The snowy owl (Bubo scandiaca) is found in open tundra along the Arctic Circle, from Canada to Russia and Scandinavia. It is named for its beautiful white plumage which allows it to blend into its snowy surroundings. Here are our four snowy owl facts:
One of the things that sets the snowy owl apart from other owls is that they are not nocturnal. Snowy owls hunt during daylight and in all kinds of weather.
Follow the Lemming Leader
Snowy owls are nomadic hunters and their migrations follow their favorite prey: lemmings (an arctic rodent). Snowy owls rely on the lemming population to survive. An individual can consume more than 1600 lemmings per year! Whenever there is a lemming shortage, snowy owls migrate to find areas where lemming numbers are higher.
Although their main food source is rodents, snowy owls may hunt a wide variety of animals. Other prey include hares, other birds (as large as geese!), fish, amphibians, insects and crustaceans.
Female owls are larger and heavier than males. Another way to tell them apart is by looking at their plumage. Adult males are nearly pure white, with some light barring. Adult females, however, tend to have many dark bars on white. Both have white underwings.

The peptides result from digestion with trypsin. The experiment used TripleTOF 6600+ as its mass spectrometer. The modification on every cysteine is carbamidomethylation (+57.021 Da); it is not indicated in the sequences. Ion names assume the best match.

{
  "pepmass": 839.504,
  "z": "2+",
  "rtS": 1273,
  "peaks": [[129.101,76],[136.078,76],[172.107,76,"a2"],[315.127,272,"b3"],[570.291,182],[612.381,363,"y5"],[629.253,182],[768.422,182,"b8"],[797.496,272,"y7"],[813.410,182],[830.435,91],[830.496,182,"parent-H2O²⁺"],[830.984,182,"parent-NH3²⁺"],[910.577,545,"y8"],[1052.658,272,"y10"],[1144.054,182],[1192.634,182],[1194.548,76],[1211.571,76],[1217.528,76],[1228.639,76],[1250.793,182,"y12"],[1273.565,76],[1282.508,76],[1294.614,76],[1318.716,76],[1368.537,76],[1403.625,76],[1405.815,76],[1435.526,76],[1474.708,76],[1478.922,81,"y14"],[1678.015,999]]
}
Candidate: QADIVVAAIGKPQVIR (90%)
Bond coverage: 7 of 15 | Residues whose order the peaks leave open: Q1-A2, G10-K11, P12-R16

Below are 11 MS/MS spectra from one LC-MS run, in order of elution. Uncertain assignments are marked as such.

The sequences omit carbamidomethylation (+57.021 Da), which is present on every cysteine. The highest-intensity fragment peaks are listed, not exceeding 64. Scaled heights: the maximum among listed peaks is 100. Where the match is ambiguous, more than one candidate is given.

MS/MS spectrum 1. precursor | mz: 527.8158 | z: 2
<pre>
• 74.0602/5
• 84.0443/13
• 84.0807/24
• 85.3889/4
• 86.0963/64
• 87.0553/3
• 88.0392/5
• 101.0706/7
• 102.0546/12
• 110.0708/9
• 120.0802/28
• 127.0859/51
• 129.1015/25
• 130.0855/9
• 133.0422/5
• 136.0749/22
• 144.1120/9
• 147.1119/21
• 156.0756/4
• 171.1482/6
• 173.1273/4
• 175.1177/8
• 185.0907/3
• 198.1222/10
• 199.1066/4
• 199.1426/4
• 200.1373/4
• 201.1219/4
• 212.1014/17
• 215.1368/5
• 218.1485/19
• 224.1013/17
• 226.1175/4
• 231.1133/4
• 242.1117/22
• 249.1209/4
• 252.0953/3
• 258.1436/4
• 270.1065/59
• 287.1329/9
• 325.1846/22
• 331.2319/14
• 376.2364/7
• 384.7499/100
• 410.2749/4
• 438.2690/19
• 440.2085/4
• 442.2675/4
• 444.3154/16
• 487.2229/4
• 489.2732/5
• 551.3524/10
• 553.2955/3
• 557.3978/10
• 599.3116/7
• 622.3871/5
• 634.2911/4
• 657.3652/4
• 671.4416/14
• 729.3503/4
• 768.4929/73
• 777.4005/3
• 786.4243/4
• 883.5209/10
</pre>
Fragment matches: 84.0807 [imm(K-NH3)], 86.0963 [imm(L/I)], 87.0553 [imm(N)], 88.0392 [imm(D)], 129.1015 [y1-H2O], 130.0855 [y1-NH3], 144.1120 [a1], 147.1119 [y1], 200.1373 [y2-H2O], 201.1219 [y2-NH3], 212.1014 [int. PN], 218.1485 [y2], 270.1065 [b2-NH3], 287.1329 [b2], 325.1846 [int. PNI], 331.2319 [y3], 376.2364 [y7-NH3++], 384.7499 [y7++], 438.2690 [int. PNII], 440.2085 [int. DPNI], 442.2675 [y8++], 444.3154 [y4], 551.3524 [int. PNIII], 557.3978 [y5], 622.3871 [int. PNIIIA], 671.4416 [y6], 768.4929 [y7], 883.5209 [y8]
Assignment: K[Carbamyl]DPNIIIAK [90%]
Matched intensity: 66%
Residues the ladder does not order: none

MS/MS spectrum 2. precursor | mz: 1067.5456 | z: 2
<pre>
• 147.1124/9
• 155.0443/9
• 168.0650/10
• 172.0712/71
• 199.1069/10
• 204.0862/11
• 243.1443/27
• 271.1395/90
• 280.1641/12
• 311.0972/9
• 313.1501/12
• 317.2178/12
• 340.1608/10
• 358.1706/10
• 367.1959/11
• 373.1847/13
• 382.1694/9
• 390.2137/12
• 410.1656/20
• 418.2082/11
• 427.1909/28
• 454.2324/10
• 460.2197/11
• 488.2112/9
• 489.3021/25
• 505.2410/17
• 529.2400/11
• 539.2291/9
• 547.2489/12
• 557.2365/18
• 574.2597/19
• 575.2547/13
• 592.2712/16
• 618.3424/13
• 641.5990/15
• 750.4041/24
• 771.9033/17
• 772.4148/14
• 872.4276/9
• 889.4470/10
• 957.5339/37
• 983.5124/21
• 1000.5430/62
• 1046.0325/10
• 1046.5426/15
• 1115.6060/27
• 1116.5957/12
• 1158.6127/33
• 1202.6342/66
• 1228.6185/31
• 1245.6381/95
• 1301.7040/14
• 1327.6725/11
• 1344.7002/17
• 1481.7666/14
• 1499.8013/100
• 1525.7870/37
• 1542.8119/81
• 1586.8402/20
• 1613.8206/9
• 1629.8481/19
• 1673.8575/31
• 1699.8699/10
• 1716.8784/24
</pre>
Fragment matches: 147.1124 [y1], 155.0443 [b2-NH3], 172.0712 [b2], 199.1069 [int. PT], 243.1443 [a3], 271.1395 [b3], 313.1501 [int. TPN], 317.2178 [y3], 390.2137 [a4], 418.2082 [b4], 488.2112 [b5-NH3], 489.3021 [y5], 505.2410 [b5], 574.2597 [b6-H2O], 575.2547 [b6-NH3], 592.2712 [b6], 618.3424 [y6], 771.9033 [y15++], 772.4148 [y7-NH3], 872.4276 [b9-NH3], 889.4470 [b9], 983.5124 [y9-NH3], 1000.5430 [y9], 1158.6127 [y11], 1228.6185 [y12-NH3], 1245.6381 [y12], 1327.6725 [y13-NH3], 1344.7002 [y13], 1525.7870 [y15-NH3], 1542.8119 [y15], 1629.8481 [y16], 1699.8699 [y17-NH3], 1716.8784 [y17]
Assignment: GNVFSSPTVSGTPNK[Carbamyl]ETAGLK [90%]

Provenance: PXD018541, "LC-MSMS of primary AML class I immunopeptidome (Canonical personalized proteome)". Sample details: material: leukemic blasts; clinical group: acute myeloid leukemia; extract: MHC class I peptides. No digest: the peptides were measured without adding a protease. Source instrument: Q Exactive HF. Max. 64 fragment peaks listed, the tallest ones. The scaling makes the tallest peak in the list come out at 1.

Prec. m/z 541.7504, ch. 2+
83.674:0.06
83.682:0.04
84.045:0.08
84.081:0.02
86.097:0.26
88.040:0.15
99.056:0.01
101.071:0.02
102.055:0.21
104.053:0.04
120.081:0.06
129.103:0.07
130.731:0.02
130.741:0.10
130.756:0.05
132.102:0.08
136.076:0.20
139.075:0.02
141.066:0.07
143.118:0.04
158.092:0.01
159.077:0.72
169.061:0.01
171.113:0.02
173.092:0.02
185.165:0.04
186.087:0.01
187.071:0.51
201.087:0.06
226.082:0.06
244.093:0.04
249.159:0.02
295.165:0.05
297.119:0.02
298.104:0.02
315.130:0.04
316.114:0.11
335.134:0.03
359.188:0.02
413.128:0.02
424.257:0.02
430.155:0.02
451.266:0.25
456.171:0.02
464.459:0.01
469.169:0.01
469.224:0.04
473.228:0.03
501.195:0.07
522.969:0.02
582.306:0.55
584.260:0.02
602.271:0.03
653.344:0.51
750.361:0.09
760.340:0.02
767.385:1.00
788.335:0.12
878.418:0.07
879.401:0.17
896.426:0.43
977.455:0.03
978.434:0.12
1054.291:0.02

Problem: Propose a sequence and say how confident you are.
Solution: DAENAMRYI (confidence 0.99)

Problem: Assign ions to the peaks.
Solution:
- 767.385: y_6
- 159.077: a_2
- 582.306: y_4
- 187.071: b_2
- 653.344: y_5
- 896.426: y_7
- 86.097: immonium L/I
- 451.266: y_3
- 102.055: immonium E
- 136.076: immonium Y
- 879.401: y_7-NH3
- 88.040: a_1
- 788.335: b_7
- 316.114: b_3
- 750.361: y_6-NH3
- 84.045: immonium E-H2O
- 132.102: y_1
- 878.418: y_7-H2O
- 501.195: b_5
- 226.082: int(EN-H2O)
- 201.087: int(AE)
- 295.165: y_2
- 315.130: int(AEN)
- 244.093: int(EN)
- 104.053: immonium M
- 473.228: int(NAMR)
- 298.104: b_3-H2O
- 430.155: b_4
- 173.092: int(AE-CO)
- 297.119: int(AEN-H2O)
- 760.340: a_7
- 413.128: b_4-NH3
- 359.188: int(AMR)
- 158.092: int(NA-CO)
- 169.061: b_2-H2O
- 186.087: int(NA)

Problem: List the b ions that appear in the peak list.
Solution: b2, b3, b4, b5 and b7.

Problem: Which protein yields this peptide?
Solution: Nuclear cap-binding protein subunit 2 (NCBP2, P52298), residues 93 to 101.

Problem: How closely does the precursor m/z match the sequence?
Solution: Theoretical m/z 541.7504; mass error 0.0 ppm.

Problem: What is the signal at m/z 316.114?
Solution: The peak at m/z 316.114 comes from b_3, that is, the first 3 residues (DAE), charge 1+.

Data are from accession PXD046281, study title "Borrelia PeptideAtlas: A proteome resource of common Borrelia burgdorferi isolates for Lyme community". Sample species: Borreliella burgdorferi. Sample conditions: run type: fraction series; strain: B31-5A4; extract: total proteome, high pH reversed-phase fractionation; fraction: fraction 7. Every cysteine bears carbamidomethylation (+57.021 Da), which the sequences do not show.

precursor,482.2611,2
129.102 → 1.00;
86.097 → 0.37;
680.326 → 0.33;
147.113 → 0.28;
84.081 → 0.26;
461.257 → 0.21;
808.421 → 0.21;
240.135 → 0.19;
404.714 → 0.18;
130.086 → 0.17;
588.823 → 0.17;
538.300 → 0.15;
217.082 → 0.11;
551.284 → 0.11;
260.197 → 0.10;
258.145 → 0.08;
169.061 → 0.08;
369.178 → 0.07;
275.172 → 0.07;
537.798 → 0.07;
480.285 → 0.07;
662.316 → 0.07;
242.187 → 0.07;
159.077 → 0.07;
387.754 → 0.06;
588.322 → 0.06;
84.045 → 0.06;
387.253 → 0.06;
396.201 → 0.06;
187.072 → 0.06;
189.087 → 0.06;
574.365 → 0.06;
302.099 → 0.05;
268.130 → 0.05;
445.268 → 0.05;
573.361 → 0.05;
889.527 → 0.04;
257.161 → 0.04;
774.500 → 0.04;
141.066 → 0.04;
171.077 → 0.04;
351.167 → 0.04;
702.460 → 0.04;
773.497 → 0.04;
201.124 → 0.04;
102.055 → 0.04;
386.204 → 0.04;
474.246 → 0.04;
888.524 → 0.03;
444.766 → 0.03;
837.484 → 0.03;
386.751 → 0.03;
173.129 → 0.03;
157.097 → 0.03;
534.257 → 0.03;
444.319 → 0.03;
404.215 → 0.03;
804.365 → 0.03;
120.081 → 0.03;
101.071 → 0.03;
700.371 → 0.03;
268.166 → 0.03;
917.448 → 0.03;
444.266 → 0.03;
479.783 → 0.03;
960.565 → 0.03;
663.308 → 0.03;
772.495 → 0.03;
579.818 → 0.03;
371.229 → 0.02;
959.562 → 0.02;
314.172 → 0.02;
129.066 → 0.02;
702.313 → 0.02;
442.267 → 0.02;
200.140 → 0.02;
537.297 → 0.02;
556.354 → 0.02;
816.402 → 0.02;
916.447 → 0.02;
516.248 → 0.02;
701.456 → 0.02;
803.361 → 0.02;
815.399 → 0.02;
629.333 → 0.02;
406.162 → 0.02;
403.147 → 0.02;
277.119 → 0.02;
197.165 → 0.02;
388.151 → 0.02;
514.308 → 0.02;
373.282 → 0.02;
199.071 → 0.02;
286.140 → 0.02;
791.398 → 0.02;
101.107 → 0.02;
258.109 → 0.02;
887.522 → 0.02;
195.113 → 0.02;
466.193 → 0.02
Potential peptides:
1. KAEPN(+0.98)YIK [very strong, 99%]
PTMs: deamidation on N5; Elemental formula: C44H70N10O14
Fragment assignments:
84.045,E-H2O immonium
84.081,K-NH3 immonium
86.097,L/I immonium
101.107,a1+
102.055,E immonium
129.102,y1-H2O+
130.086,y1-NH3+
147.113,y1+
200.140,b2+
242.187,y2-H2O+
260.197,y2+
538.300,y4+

Invasion of the WereOwls
Snowy owls appear to be the “hairiest” of the owls. Their dark beak is almost completely concealed behind long and dense facial feathers. Their legs and claws are also heavily covered with dense feathers.
To learn more about owls and their conservation visit World Owl Trust
If you enjoyed our four snowy owl facts article you may also like:
Brindley is an American conservation biologist, wildlife photographer, filmmaker, writer, and illustrator living in Asheville, NC. He studied black-footed cats in Namibia for his master’s research, has traveled to all seven continents, and loves native plant gardening. See more of his work at Travel for Wildlife, Truly Wild, Our Wild Yard, & Naturalist Studio.